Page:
From its name alone, the ministry of religious affairs should serve all religious groups. But, in reality, they only serve Muslims. The ministry is being ruled by Muslims, including the ministerial rank. If they only want to serve Muslims, at least they change their name to ministry of Islamic affairs. No need to be deceptive.
Of course, I cannot completely accuse the government of making Islam the golden child. Besides it, Protestantism, Catholicism, Buddhism, Hinduism and Confucianism are all officially recognised. Despite being dominated by Muslims, the ministry of religious affairs still possesses organisations that represent minority religions. Publicly-funded universities affiliated with other religions can still be found. Ministerial positions can still be held by non-Muslims. Despite the tendency to be religiously one-sided and to mix religion with politics, the Indonesian government has yet to be tainted by Islamist ideology.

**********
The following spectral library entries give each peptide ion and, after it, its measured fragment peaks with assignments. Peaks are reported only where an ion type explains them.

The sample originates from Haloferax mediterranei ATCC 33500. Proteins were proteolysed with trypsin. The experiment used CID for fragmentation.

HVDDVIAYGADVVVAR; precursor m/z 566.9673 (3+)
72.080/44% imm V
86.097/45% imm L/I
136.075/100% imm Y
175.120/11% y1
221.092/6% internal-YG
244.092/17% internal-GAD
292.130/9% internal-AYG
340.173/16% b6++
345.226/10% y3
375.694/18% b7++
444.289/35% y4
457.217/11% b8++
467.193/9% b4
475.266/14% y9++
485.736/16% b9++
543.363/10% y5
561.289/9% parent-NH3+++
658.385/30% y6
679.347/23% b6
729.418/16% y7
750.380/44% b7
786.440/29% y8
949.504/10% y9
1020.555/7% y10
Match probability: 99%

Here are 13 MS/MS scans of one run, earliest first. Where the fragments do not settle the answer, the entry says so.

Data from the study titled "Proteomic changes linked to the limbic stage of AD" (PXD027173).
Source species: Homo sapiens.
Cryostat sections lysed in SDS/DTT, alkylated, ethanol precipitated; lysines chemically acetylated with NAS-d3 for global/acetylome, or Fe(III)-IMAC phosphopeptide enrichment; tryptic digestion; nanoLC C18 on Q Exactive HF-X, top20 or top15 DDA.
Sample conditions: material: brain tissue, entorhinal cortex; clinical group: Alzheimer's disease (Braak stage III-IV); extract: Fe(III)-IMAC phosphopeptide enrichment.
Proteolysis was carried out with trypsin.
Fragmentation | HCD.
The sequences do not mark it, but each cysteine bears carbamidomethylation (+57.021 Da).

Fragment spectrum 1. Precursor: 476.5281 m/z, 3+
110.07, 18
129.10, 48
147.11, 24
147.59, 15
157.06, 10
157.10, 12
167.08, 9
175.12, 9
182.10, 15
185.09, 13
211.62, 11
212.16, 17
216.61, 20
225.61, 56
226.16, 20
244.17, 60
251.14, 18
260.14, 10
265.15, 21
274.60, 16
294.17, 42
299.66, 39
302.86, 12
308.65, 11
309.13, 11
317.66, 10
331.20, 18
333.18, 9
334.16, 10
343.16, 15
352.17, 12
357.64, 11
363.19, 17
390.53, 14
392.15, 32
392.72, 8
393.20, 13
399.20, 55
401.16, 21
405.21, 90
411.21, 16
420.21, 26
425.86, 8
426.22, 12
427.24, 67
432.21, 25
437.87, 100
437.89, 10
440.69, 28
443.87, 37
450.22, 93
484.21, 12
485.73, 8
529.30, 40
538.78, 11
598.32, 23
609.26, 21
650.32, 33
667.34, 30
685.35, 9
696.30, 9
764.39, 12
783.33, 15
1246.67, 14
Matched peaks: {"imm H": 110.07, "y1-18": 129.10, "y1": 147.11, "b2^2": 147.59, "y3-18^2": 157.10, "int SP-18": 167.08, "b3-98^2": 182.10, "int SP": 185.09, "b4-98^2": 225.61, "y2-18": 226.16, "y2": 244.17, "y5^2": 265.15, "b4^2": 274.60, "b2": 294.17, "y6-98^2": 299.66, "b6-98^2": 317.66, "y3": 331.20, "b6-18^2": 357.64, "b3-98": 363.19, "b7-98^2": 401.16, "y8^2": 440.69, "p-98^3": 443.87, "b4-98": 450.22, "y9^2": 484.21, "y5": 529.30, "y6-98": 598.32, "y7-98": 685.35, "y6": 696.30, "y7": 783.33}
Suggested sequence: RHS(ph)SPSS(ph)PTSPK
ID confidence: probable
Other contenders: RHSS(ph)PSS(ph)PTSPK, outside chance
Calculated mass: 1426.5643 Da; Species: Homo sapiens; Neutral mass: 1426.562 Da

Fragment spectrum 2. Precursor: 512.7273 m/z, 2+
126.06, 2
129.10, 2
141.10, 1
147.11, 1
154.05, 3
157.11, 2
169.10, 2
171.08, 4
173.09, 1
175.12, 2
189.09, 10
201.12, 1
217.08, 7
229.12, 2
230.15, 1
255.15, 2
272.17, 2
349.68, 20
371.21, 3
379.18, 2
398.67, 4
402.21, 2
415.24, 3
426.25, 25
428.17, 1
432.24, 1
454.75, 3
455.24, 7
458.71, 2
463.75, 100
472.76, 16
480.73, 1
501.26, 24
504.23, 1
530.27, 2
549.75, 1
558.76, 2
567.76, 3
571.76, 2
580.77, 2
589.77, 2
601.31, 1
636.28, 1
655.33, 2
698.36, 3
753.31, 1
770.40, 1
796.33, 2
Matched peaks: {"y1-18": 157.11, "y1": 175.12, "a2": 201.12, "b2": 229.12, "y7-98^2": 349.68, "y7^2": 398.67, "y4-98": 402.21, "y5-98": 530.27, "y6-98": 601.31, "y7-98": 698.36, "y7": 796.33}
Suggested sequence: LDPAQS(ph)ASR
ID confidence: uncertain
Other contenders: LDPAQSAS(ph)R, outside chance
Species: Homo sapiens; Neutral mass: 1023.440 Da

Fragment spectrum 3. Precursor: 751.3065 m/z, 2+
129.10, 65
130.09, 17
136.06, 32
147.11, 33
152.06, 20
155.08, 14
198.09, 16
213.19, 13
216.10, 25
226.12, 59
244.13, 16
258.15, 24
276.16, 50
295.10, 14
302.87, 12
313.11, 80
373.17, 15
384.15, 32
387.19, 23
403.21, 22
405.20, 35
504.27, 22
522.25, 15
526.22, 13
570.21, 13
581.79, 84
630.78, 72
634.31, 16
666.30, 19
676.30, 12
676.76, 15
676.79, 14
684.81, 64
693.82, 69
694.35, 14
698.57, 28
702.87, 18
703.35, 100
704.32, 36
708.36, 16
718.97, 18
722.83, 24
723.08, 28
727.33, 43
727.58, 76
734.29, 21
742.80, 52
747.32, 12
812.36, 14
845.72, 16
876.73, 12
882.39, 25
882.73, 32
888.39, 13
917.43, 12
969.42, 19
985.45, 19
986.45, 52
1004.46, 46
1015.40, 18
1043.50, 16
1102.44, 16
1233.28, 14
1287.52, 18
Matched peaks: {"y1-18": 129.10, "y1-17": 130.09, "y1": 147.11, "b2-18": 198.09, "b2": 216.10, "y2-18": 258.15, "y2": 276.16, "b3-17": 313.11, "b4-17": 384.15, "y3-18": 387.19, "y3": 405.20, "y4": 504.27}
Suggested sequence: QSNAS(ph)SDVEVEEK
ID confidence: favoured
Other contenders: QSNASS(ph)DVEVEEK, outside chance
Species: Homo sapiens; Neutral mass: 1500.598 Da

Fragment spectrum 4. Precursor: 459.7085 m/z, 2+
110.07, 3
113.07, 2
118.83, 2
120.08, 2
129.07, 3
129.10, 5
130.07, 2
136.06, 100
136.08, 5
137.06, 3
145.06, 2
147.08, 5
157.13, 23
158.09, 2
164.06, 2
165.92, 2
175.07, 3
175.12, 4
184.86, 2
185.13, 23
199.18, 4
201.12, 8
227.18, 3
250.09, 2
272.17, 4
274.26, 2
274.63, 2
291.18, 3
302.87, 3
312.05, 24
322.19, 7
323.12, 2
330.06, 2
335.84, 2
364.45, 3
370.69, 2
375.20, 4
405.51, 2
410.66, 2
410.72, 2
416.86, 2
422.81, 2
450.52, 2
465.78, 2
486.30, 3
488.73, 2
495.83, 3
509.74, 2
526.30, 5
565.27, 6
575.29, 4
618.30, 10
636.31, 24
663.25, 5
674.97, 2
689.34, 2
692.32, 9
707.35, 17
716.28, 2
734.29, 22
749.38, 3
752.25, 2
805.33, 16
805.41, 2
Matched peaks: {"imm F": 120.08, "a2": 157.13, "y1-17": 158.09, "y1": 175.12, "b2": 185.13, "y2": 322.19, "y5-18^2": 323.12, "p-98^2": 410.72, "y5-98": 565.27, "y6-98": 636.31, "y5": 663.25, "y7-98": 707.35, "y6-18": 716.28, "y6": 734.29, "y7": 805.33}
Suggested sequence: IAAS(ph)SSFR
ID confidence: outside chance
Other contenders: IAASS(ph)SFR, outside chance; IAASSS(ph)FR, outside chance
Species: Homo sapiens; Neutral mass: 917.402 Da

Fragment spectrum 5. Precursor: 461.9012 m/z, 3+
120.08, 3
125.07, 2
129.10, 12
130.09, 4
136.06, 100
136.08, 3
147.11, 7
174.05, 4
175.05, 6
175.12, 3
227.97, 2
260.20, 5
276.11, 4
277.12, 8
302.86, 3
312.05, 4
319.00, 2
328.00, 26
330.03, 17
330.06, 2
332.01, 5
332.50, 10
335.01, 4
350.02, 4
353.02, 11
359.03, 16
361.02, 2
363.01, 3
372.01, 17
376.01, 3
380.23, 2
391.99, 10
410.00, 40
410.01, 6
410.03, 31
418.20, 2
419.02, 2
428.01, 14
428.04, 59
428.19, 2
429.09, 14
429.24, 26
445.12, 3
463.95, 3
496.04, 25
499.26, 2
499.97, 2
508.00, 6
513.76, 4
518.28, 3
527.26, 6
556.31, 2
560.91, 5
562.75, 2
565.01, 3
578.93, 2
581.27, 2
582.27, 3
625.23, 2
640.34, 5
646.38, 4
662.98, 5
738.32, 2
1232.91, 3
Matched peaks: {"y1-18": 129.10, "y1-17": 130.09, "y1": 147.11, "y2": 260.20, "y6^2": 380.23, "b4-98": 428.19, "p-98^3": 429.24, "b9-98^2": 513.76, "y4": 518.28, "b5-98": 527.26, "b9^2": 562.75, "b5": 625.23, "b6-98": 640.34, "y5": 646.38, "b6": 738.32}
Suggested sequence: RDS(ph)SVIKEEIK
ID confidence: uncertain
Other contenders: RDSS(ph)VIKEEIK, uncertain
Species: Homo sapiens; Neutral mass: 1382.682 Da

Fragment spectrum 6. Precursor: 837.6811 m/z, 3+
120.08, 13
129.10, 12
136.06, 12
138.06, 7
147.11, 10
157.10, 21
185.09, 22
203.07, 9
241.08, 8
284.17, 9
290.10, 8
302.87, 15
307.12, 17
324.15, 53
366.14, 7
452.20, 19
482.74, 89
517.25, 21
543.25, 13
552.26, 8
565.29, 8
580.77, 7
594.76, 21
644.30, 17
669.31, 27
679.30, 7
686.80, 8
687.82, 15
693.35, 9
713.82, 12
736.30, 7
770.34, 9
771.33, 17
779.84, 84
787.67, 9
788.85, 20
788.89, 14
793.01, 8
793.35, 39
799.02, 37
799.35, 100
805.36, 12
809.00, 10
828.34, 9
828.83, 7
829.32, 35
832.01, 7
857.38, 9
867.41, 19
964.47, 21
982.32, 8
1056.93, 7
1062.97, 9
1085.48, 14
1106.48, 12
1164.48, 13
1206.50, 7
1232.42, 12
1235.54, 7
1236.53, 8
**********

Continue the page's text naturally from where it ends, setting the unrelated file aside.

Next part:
I also believe the problem can also be found on the people. In the post-Soeharto era, Syahrin Harahap notices how the Indonesian society possesses three distinct images: harmonious, open and fair interreligious image, secular, liberal and western-oriented image and conflicting, in tension and terroristic image. (2006, p. 32-43).
The observation shows how a nation, especially one as diverse as Indonesia, always consists of distinct collectives. But, at the same times, those said images are very black and white and I find that unnerving.